Professor Dorothy Roberts’s meticulously researched book is about the reproductive rights and bodily autonomy of Black women and the violence, trauma, and shame that they have endured throughout centuries in America. Starting from the beginning of slavery to 1997, Roberts takes readers on a journey to examine the systematic oppression and commodification of the Black female body. The book delves into the racist history of birth control advocacy and the ways it intertwined with the 20th century eugenics movement, how Reagan’s War on Poverty impacted Black single mothers, the anti-Black reproductive policies rooted in Clinton’s Personal Responsibility and Work Opportunity Reconciliation Bill—which was enacted in response to the welfare queen stereotype, and how anti-abortion laws disproportionately affect Black women. Killing the Black Body is as necessary today as when it was written 25 years ago.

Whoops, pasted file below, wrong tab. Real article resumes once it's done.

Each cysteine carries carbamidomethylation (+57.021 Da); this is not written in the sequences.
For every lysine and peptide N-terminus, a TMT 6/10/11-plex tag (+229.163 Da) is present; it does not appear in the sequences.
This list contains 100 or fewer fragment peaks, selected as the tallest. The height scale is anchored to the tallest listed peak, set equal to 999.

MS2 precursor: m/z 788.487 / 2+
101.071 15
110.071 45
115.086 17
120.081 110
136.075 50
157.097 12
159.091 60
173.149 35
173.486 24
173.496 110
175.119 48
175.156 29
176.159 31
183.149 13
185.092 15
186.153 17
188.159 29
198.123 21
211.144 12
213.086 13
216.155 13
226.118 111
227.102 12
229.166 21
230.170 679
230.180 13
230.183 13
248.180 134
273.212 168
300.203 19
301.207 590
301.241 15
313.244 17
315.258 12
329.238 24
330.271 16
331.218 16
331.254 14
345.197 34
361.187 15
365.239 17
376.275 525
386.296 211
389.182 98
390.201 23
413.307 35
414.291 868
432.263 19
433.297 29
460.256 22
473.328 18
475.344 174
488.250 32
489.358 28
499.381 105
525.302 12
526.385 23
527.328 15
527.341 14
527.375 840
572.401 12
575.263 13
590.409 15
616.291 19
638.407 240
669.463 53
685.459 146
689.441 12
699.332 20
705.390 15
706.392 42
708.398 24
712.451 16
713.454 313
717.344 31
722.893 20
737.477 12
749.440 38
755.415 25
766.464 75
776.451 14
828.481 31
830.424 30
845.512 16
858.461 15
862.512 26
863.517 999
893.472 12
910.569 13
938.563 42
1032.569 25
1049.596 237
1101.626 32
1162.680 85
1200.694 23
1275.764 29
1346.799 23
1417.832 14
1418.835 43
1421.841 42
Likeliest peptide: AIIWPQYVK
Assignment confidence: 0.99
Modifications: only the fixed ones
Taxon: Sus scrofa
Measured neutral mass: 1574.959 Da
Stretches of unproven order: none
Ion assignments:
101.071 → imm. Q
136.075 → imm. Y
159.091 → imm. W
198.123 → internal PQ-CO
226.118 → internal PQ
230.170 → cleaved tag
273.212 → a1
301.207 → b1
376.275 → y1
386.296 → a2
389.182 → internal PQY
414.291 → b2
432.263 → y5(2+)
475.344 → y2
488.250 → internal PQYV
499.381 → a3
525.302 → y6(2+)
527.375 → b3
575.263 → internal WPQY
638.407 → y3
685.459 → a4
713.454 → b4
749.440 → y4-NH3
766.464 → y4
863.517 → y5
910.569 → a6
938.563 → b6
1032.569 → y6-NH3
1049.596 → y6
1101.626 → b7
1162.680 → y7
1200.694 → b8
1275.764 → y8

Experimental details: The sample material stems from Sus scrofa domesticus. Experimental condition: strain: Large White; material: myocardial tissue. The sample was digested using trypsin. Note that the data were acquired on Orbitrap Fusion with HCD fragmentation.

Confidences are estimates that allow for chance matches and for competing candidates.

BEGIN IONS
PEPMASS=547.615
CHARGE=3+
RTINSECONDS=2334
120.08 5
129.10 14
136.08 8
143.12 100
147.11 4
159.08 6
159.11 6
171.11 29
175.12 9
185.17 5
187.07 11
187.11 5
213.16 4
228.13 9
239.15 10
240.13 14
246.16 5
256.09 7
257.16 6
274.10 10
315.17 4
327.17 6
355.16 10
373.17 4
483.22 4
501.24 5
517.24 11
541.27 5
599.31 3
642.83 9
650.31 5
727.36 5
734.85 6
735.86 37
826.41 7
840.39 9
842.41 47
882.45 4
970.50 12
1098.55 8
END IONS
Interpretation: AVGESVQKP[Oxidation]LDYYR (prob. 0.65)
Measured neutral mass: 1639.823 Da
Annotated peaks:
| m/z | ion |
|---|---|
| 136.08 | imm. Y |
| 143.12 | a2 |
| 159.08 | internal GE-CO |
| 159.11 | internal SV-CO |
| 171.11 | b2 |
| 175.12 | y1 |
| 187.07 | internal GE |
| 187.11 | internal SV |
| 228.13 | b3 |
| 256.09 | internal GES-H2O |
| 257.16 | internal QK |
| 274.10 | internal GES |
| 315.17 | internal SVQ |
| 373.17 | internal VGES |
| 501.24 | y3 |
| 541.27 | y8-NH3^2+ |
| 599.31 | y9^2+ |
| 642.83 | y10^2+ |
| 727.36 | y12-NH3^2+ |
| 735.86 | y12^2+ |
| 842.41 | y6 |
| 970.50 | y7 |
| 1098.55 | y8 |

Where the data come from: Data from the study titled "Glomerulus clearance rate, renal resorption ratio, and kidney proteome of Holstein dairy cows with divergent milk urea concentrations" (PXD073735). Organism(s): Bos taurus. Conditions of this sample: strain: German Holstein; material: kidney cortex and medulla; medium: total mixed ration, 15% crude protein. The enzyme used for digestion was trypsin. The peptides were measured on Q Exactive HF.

Impossible Motherhood: Testimony of an Abortion Addict by Irene Vilar

An unflinching memoir about a woman’s abusive marriage and the fifteen abortions she would have in seventeen years. Vilar paints the full portrait of her life: her mother’s suicide, her brothers’ addictions, her infamous grandmother Lolita Lebrón, and her affair with her former professor. Vilar’s prose is heartbreaking, as she tries to answer why fifteen abortions, acutely aware of how she is perceived and hated. “By the time I lay in an abortion clinic waiting for the procedure to begin, I would feel nothing but disgust and shame… I always said to myself, ‘This has to end.’”

This Common Secret: My Journey as an Abortion Doctor by Susan Wicklund

Susan Wicklund details her own experience of having an abortion as a young woman in rural, working class Wisconsin, and how it led her to become an abortion health care provider in the Midwest. As much as this is her own story, one that sees her wearing a bulletproof vest to work, it is also a nuanced and intimate account of her patients and the difficulties they endure. While this memoir tackles the harassment healthcare providers and people seeking abortions face, it also spotlights Wicklund’s love for her profession and the crucial role women’s clinics play in providing reproductive care.